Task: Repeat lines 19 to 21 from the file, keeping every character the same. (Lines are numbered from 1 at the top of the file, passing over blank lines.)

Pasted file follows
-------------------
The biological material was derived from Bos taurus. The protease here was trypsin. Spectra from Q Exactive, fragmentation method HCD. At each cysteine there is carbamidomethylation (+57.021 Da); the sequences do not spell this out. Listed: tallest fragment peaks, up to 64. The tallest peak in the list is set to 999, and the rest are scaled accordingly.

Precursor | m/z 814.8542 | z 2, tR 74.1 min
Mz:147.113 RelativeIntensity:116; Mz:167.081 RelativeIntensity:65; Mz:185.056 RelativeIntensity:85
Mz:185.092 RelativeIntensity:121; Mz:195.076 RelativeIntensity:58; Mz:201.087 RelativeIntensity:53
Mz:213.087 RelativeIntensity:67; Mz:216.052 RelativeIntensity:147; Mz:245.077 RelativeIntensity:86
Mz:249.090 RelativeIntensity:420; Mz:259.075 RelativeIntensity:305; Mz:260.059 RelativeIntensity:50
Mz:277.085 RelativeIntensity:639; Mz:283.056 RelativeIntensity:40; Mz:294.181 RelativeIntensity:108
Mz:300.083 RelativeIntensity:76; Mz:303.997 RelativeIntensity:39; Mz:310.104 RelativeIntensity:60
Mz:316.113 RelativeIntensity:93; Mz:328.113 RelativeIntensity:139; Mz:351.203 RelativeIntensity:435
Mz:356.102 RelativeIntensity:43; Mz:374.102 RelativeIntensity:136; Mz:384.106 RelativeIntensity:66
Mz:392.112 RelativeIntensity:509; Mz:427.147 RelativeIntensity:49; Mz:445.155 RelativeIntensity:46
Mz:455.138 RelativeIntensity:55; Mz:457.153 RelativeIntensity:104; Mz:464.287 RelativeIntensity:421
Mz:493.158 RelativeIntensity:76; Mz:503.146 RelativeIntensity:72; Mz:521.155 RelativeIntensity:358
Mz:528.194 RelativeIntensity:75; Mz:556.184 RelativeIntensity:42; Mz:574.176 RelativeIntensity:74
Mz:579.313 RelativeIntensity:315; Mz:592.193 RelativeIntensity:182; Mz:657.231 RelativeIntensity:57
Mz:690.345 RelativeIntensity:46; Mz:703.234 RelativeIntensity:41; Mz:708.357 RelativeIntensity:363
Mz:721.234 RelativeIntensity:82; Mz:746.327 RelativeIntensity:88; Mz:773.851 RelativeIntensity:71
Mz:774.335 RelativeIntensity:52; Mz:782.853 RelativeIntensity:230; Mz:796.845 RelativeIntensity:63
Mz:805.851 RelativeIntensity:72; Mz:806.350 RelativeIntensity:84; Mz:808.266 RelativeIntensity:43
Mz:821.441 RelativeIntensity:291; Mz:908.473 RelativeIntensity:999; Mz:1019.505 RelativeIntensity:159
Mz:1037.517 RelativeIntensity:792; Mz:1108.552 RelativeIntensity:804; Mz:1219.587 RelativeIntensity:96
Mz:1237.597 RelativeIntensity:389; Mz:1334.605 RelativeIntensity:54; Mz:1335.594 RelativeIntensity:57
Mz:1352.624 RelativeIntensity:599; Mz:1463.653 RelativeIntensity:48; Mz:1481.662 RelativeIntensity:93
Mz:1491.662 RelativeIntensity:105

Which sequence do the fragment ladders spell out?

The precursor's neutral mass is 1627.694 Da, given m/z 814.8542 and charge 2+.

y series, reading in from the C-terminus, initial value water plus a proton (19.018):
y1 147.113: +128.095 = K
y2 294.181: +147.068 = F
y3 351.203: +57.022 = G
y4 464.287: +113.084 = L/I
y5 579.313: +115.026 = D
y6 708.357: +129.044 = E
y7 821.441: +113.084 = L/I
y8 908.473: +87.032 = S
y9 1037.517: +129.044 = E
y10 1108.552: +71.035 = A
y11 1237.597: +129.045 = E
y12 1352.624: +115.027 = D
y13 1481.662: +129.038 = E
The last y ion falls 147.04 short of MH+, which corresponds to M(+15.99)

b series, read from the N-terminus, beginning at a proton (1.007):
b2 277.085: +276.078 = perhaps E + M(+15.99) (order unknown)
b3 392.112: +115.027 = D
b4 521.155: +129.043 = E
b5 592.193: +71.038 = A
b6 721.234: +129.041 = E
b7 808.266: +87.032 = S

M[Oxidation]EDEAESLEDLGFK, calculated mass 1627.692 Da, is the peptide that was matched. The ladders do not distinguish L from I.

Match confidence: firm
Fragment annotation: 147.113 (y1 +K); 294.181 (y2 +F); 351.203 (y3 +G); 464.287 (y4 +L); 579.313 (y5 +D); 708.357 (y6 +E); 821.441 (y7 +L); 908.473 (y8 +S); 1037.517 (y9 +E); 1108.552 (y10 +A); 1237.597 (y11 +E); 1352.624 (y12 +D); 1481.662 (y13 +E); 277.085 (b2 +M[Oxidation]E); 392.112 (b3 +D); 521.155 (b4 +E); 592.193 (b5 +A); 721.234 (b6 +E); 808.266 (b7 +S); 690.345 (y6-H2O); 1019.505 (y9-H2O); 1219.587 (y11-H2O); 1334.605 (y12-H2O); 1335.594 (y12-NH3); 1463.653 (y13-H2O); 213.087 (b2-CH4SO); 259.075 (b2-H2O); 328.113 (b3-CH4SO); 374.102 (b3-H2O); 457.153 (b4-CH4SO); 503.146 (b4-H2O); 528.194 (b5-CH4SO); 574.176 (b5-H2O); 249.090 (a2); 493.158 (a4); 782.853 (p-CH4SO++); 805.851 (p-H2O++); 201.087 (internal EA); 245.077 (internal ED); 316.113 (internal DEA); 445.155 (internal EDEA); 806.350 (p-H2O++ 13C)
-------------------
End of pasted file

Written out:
Mz:805.851 RelativeIntensity:72; Mz:806.350 RelativeIntensity:84; Mz:808.266 RelativeIntensity:43
Mz:821.441 RelativeIntensity:291; Mz:908.473 RelativeIntensity:999; Mz:1019.505 RelativeIntensity:159
Mz:1037.517 RelativeIntensity:792; Mz:1108.552 RelativeIntensity:804; Mz:1219.587 RelativeIntensity:96